Bahrain – officially the Kingdom of Bahrain – is an island country in the Persian Gulf. It has a population of 1.2 million people, of which more than 665,000 are non-nationals. The majority of the population in Bahrain is Middle Eastern, with a considerable number of those from South Asia. The population in Bahrain is ethnically diverse and is mainly comprised of Shia Bahraini and Sunni Bahraini.

Like most other Arab-speaking nations, the official and the most widely spoken language in the country is the Arabic language. Arabic plays an important role in the country’s politics, and is used in most government communications, with some documents and publications being translated into English in instances when the targeted audience are non-Arabic speakers. Bahrani and Gulf Arabic are the two main variations of Arabic in Bahrain. Bahrani Arabic, which is the de facto national language, is mainly spoken in the capital city of Manama, and in some Bahraini villages. Bahrani Arabic is the first language taught in secondary schools in Bahrain. A blend of classic Arabic and Modern Standard Arabic mixed with Bahrani Arabic, is particularly popular in Bahrain. Bahrani is made up of several dialects and accents, including Muharraq and Sitra. Slight dialect variations occur between urban Bahrani speakers and those in the rural areas of the country. A minority language in Bahrain, spoken by less than 5% of the population, is a variation of the Arabic language called Gulf Arabic. Other minority languages spoken in Bahrain include Urdu, Nepali, Malayalam, Tamil, and Hindi. These languages are largely insignificant in terms of the Bahraini social life and culture, and are only relevant in societies among which they are spoken.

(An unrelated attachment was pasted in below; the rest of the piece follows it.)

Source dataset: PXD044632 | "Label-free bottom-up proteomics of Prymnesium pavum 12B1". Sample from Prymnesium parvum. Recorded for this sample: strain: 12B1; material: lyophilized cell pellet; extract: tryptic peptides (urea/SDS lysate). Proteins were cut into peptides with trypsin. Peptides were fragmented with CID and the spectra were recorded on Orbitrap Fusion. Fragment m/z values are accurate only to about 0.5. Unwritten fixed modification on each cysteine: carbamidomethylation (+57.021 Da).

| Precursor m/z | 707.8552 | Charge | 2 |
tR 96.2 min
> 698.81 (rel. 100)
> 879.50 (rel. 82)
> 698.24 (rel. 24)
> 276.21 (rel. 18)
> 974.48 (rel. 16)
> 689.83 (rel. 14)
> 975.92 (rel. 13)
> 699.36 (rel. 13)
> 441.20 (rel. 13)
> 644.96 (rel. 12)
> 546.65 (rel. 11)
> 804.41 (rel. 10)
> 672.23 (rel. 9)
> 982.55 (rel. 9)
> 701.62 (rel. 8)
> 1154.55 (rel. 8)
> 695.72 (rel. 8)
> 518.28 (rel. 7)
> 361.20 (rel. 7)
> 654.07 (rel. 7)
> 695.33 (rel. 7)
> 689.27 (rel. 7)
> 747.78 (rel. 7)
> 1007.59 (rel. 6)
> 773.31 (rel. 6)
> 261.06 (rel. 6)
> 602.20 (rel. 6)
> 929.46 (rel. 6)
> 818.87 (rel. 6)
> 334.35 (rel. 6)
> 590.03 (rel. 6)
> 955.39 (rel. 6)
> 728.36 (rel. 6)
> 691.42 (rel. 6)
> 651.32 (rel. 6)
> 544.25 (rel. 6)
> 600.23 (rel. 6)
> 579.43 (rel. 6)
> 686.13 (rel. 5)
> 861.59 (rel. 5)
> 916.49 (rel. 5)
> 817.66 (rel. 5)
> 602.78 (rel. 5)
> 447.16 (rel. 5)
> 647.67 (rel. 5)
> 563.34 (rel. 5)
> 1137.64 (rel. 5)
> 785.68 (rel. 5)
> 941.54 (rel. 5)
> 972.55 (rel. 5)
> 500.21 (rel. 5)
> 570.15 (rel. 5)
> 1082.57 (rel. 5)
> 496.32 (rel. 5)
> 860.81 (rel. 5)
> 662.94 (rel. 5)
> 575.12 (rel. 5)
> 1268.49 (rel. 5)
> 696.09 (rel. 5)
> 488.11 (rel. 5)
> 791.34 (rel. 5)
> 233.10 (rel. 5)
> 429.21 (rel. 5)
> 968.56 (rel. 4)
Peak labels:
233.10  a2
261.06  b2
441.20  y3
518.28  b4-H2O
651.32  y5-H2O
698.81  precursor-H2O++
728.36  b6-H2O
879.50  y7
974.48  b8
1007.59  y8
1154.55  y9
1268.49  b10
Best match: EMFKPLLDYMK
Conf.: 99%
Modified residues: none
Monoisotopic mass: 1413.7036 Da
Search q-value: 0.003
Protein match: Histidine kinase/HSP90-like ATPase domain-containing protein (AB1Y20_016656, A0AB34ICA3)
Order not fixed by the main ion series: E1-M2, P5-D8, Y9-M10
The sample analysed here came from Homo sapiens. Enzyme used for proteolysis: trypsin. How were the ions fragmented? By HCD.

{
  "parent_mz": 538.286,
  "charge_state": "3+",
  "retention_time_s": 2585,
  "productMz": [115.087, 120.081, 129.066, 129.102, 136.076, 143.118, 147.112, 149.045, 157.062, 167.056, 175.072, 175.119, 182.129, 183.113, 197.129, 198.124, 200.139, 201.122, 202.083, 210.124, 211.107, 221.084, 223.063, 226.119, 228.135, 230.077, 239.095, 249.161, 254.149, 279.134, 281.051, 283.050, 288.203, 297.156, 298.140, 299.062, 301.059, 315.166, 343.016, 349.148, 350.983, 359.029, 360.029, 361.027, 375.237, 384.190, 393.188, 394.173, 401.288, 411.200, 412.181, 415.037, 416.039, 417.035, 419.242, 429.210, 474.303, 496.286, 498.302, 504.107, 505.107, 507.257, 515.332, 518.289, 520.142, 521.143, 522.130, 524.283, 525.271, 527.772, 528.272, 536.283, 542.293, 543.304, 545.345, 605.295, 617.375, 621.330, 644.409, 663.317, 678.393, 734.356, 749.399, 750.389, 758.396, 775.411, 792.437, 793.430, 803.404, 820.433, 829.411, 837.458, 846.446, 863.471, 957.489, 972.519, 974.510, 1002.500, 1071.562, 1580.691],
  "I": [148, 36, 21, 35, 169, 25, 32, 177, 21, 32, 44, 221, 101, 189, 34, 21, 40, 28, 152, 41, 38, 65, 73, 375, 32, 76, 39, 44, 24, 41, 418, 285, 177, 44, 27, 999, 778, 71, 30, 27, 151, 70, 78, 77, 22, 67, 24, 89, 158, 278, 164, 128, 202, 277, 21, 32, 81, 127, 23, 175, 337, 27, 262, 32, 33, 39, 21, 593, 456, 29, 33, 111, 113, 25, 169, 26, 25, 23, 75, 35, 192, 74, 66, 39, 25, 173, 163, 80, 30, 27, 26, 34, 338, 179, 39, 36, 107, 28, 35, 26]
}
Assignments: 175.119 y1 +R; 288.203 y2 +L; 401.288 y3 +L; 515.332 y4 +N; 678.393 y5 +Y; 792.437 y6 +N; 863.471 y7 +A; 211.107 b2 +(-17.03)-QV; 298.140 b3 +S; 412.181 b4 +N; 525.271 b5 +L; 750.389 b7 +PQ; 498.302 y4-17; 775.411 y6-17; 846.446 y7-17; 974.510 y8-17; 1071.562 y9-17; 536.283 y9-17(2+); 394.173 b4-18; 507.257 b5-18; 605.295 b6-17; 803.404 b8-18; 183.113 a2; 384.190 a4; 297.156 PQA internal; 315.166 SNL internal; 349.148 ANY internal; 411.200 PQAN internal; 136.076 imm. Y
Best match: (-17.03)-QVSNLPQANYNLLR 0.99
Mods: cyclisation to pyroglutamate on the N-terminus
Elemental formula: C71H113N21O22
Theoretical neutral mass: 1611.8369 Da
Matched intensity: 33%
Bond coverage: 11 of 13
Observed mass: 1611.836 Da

English and Persian are two foreign languages widely spoken in Bahrain. The use of English as an alternative language was caused by the presence of a large non-Arabic speaking expatriate community and the need to adopt a foreign language. The English language is the de facto national working and main business language, as well as a compulsory second language in most schools across Bahrain. Commercial road signs all over the country are displayed in both English and Arabic, and there are several TV channels and radio broadcasts, as well as newspapers which are issued in English. Persian is actively used by the Persian immigrants in Bahrain. There are three modern varieties of the Persian language spoken in Bahrain: western Persian, Dari, and Tajik. The Ajam communities, which is another name for the Persian communities in Bahrain, are mostly bilingual and speak Persian as the first and Arabic as their second language. Bahrani Arabic was heavily influenced by the Persian language, with the indigenous Bahrani dialect having borrowed many loanwords from the Persian language.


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